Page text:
If you’re thinking of refinancing your home mortgage, you’ll need to familiarize yourself with some basics before getting started. Here are a few things you should know as you embark on the refinancing process.

Your home’s equity. Before you begin, find out how much equity you have in your home. You can determine this by taking the current appraised value of the property and subtracting any loan balance against it. Once you know this number, you’ll have a better sense of how much a lender will be willing to let you borrow.

Current mortgage rates (and your credit score). The mortgage rate you secure will be based in large part on your credit score, which measures your ability/likelihood to pay off debt. So it’s important to have a general idea of both things before starting the refinance process.

Your debt-to-income (DTI) ratio. The DTI ratio measures how much debt you owe versus how much income you make. The lower the ratio, the better your chances of securing a loan for a home refinance.

Expected (and Unexpected) Costs

Refinancing your mortgage can save you big money and free up much-needed cash. But it comes with a price. How much does a refinance cost? Here’s what you can expect.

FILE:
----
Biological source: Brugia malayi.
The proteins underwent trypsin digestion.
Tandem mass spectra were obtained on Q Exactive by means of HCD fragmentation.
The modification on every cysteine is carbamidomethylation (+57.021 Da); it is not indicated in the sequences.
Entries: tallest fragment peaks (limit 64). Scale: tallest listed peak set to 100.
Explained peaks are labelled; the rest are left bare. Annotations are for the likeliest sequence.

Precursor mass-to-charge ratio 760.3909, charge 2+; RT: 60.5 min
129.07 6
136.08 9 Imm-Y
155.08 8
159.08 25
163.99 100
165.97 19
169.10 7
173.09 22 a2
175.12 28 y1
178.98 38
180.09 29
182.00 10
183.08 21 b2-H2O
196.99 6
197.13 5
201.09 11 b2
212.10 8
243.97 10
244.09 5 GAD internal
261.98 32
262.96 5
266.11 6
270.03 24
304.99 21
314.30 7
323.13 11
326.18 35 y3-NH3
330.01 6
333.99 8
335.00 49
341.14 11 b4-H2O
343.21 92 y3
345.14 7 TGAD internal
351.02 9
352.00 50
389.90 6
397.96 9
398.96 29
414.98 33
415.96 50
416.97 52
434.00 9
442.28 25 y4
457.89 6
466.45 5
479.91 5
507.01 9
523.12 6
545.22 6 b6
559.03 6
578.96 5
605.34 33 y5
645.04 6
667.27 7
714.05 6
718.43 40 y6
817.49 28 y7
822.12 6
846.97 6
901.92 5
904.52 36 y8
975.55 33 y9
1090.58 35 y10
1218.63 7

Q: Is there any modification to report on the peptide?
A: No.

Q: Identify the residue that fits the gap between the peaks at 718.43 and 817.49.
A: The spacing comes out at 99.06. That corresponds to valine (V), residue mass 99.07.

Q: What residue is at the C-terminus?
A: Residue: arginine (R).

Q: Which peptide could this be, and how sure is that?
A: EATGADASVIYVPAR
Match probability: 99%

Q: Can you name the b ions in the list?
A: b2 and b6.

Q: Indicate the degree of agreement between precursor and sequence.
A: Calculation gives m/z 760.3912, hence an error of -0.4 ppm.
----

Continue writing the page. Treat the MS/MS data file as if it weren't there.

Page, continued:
Expected Costs: The average closing cost for refinancing a mortgage is about $4,345. This includes everything from a mortgage application fee and property appraisal fee to a loan origination fee, inspection fee, survey fee, local recording fee and a reconveyance fee. It also includes attorney fees and costs associated with title searches and title insurance.

Hidden Costs: If you have a high loan-to-value (LTV) ratio, you may have to pay private mortgage insurance (PMI). Some lenders may also apply penalty fees for ending your original mortgage loan early. In response to high mortgage rates, the FHFA has also instituted 0.5% adverse market fees on loans that are going to be sold to Freddie Mac or Fannie Mae.

Potential Costs: Your costs will vary based on the terms of your new loan. Are you moving from a 30-year loan to a 15-year mortgage? Are you applying for a cash-out refinance, rate-and-term refi, reverse mortgage, etc.? There are many different ways to refinance a mortgage, and each option comes with unique fees and costs. So, do plenty of research to get an idea of what to expect based on your unique circumstances.